Exam 1. Chapters 1 (basics), 2 (gravity, orbits,...), 3 (radiation, except we will postpone sec. 3.5 on
the Doppler effect until exam 2). Also see Appendices 1 and 2 at the end of the textbook. Chapter 3 is
especially important for later chapters.
In Ch. 1 you will only be tested on sections 1.1, 1.3, and 1.6; these are
on our place in the universe, angular measure, and distances. In Ch. 2 you should read sec.
2.2, 2.3, but really we will be concentrating only on sections 2.5 through 2.8, especially Kepler's and Newton's laws and how we can
learn about astronomical objects using them. We will cover all of
Ch. 3 except 3.5.
Date: Wednesday, Feb 2
Exam 2. Sec. 3.5 (Doppler effect); Chapters 4 (spectroscopy) and 5 (telescopes). Chapter 4 is especially important for later
chapters, and usually difficult for students.
Date: Wednesday, Feb 16
Exam 3. Chapters 6 (survey of the solar system-omit 6.6), 15 (formation of planetary systems, observation of exoplanets),
[This material is available only online at the textbook website, not in your textbook. Note that we are
skipping chaps.7-14 covering details of the solar system.]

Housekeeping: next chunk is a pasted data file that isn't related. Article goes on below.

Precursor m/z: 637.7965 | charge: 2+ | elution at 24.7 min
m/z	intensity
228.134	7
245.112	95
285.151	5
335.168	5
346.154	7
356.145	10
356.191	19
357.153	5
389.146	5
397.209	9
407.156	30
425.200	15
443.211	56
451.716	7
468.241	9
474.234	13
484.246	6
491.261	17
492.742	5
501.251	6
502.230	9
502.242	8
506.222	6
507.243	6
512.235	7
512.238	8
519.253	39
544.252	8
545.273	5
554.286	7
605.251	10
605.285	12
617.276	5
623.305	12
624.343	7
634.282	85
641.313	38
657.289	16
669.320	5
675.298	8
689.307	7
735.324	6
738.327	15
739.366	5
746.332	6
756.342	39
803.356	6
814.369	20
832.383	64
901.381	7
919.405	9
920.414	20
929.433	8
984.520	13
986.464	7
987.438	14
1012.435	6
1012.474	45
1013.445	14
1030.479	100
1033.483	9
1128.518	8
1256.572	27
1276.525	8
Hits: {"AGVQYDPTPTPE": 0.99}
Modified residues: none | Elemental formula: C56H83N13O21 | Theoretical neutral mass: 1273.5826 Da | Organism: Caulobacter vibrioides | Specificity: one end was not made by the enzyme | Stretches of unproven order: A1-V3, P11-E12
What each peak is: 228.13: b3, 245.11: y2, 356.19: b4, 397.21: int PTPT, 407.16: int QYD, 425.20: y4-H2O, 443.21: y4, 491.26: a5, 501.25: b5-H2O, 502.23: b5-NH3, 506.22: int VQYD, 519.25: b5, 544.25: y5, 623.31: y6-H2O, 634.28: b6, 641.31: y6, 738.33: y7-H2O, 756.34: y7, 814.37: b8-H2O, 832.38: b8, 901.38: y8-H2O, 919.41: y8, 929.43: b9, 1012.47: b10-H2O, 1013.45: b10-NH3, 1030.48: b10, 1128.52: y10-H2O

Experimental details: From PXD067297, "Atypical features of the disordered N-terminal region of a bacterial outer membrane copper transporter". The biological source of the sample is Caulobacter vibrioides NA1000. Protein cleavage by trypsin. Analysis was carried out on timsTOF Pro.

Date: Wednesday, March 2
[Spring Break occupies March 14-18]
Exam 4. Chapters 16 (Sun), 17 (properties of stars),
18 (the interstellar gas and dust). [We need to cover 16, 17, and beginning of 18 before Spring Break, leaving one lecture
after break to complete and review. At this point it is uncertain whether ch.19 will be on exam 4 or exam 5--see below.]
Date: Wednesday, March 23
Exam 5. Chapters 19, 20 (not 20.6), 21, 22 (stellar formation, evolution and death). Ch. 19 may have to be covered on exam 4, depending on our rate of progress.
Date of exam: Wednesday, April 6
Exam 6. Chapters 23 (Milky Way galaxy, not 23.7), 24 (other galaxies, not 24.4, 24.5), 25 (galaxies and dark matter)
Date: Wednesday, April 20
Exam 7. Chapters 26 (cosmology) and 27 (the early universe).
Date: Friday, May 6 (last class day)
I will explain in class and/or in emails/handouts if there is material for which you will not be
responsible. This occurs mainly for chapters 1 and 2 (see above); we will read nearly all of the
remaining chapters listed above.
Ask me questions about anything that is unclear, or not covered, in this syllabus.